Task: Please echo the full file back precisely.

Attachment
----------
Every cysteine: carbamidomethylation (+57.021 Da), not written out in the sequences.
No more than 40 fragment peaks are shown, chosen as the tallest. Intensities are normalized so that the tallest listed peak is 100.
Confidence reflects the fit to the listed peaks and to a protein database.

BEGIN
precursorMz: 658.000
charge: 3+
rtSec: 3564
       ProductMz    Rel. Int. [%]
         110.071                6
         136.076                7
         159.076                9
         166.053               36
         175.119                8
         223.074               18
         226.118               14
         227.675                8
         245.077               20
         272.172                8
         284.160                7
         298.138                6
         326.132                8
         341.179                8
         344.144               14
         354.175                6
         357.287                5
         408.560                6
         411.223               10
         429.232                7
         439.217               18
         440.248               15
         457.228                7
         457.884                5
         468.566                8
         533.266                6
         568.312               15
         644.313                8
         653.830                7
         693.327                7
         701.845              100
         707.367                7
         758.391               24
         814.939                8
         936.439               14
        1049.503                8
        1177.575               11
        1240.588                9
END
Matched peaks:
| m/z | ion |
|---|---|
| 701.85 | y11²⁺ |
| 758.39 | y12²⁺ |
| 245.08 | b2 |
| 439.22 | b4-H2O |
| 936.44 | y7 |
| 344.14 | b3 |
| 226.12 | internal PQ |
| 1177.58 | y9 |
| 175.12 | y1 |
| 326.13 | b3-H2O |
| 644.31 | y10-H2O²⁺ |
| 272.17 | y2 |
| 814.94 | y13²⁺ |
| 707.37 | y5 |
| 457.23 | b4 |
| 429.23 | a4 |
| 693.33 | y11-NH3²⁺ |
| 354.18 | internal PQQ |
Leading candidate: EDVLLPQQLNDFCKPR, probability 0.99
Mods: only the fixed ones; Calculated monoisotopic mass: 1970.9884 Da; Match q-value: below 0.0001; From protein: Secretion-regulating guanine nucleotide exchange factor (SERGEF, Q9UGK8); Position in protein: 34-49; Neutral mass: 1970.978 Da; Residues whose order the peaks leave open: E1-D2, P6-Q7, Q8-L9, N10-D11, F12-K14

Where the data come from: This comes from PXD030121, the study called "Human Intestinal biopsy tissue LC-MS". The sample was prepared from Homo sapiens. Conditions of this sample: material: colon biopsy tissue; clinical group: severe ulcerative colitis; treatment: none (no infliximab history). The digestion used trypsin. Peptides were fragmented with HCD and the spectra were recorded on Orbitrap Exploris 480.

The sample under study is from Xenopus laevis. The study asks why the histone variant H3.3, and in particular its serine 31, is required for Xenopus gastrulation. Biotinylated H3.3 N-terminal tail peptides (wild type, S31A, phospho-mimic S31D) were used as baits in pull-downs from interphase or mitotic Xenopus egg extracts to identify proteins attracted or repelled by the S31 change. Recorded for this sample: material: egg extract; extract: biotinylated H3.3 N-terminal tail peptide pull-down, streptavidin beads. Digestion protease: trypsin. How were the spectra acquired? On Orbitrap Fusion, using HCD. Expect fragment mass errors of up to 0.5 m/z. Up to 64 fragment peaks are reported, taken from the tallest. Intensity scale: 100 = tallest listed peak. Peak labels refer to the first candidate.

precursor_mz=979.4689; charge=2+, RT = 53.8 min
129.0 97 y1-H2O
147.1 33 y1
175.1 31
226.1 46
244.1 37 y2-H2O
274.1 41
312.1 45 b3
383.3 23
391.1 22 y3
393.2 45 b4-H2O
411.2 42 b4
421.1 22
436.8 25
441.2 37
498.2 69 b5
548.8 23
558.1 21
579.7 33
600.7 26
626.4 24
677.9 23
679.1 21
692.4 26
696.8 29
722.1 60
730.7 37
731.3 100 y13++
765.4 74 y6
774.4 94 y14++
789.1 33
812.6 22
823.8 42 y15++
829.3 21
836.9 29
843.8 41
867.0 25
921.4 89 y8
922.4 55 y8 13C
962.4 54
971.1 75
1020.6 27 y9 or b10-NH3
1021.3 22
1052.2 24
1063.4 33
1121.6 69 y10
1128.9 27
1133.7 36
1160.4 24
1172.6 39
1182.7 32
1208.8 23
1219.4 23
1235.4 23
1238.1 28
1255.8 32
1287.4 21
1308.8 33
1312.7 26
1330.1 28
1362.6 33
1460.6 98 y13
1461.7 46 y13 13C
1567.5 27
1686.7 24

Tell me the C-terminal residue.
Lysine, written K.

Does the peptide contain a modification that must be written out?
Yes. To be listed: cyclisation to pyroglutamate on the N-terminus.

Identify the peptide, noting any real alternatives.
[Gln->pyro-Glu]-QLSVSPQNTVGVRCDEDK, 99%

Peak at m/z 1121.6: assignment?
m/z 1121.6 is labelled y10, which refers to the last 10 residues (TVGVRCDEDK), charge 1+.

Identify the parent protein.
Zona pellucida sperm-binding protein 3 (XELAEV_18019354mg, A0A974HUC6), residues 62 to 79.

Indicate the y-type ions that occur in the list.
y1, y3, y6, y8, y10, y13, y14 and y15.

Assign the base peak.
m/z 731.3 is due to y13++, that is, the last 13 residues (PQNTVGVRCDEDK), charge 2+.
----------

Every cysteine: carbamidomethylation (+57.021 Da), not written out in the sequences.
No more than 40 fragment peaks are shown, chosen as the tallest. Intensities are normalized so that the tallest listed peak is 100.
Confidence reflects the fit to the listed peaks and to a protein database.

BEGIN
precursorMz: 658.000
charge: 3+
rtSec: 3564
       ProductMz    Rel. Int. [%]
         110.071                6
         136.076                7
         159.076                9
         166.053               36
         175.119                8
         223.074               18
         226.118               14
         227.675                8
         245.077               20
         272.172                8
         284.160                7
         298.138                6
         326.132                8
         341.179                8
         344.144               14
         354.175                6
         357.287                5
         408.560                6
         411.223               10
         429.232                7
         439.217               18
         440.248               15
         457.228                7
         457.884                5
         468.566                8
         533.266                6
         568.312               15
         644.313                8
         653.830                7
         693.327                7
         701.845              100
         707.367                7
         758.391               24
         814.939                8
         936.439               14
        1049.503                8
        1177.575               11
        1240.588                9
END
Matched peaks:
| m/z | ion |
|---|---|
| 701.85 | y11²⁺ |
| 758.39 | y12²⁺ |
| 245.08 | b2 |
| 439.22 | b4-H2O |
| 936.44 | y7 |
| 344.14 | b3 |
| 226.12 | internal PQ |
| 1177.58 | y9 |
| 175.12 | y1 |
| 326.13 | b3-H2O |
| 644.31 | y10-H2O²⁺ |
| 272.17 | y2 |
| 814.94 | y13²⁺ |
| 707.37 | y5 |
| 457.23 | b4 |
| 429.23 | a4 |
| 693.33 | y11-NH3²⁺ |
| 354.18 | internal PQQ |
Leading candidate: EDVLLPQQLNDFCKPR, probability 0.99
Mods: only the fixed ones; Calculated monoisotopic mass: 1970.9884 Da; Match q-value: below 0.0001; From protein: Secretion-regulating guanine nucleotide exchange factor (SERGEF, Q9UGK8); Position in protein: 34-49; Neutral mass: 1970.978 Da; Residues whose order the peaks leave open: E1-D2, P6-Q7, Q8-L9, N10-D11, F12-K14

Where the data come from: This comes from PXD030121, the study called "Human Intestinal biopsy tissue LC-MS". The sample was prepared from Homo sapiens. Conditions of this sample: material: colon biopsy tissue; clinical group: severe ulcerative colitis; treatment: none (no infliximab history). The digestion used trypsin. Peptides were fragmented with HCD and the spectra were recorded on Orbitrap Exploris 480.

The sample under study is from Xenopus laevis. The study asks why the histone variant H3.3, and in particular its serine 31, is required for Xenopus gastrulation. Biotinylated H3.3 N-terminal tail peptides (wild type, S31A, phospho-mimic S31D) were used as baits in pull-downs from interphase or mitotic Xenopus egg extracts to identify proteins attracted or repelled by the S31 change. Recorded for this sample: material: egg extract; extract: biotinylated H3.3 N-terminal tail peptide pull-down, streptavidin beads. Digestion protease: trypsin. How were the spectra acquired? On Orbitrap Fusion, using HCD. Expect fragment mass errors of up to 0.5 m/z. Up to 64 fragment peaks are reported, taken from the tallest. Intensity scale: 100 = tallest listed peak. Peak labels refer to the first candidate.

precursor_mz=979.4689; charge=2+, RT = 53.8 min
129.0 97 y1-H2O
147.1 33 y1
175.1 31
226.1 46
244.1 37 y2-H2O
274.1 41
312.1 45 b3
383.3 23
391.1 22 y3
393.2 45 b4-H2O
411.2 42 b4
421.1 22
436.8 25
441.2 37
498.2 69 b5
548.8 23
558.1 21
579.7 33
600.7 26
626.4 24
677.9 23
679.1 21
692.4 26
696.8 29
722.1 60
730.7 37
731.3 100 y13++
765.4 74 y6
774.4 94 y14++
789.1 33
812.6 22
823.8 42 y15++
829.3 21
836.9 29
843.8 41
867.0 25
921.4 89 y8
922.4 55 y8 13C
962.4 54
971.1 75
1020.6 27 y9 or b10-NH3
1021.3 22
1052.2 24
1063.4 33
1121.6 69 y10
1128.9 27
1133.7 36
1160.4 24
1172.6 39
1182.7 32
1208.8 23
1219.4 23
1235.4 23
1238.1 28
1255.8 32
1287.4 21
1308.8 33
1312.7 26
1330.1 28
1362.6 33
1460.6 98 y13
1461.7 46 y13 13C
1567.5 27
1686.7 24

Tell me the C-terminal residue.
Lysine, written K.

Does the peptide contain a modification that must be written out?
Yes. To be listed: cyclisation to pyroglutamate on the N-terminus.

Identify the peptide, noting any real alternatives.
[Gln->pyro-Glu]-QLSVSPQNTVGVRCDEDK, 99%

Peak at m/z 1121.6: assignment?
m/z 1121.6 is labelled y10, which refers to the last 10 residues (TVGVRCDEDK), charge 1+.

Identify the parent protein.
Zona pellucida sperm-binding protein 3 (XELAEV_18019354mg, A0A974HUC6), residues 62 to 79.

Indicate the y-type ions that occur in the list.
y1, y3, y6, y8, y10, y13, y14 and y15.

Assign the base peak.
m/z 731.3 is due to y13++, that is, the last 13 residues (PQNTVGVRCDEDK), charge 2+.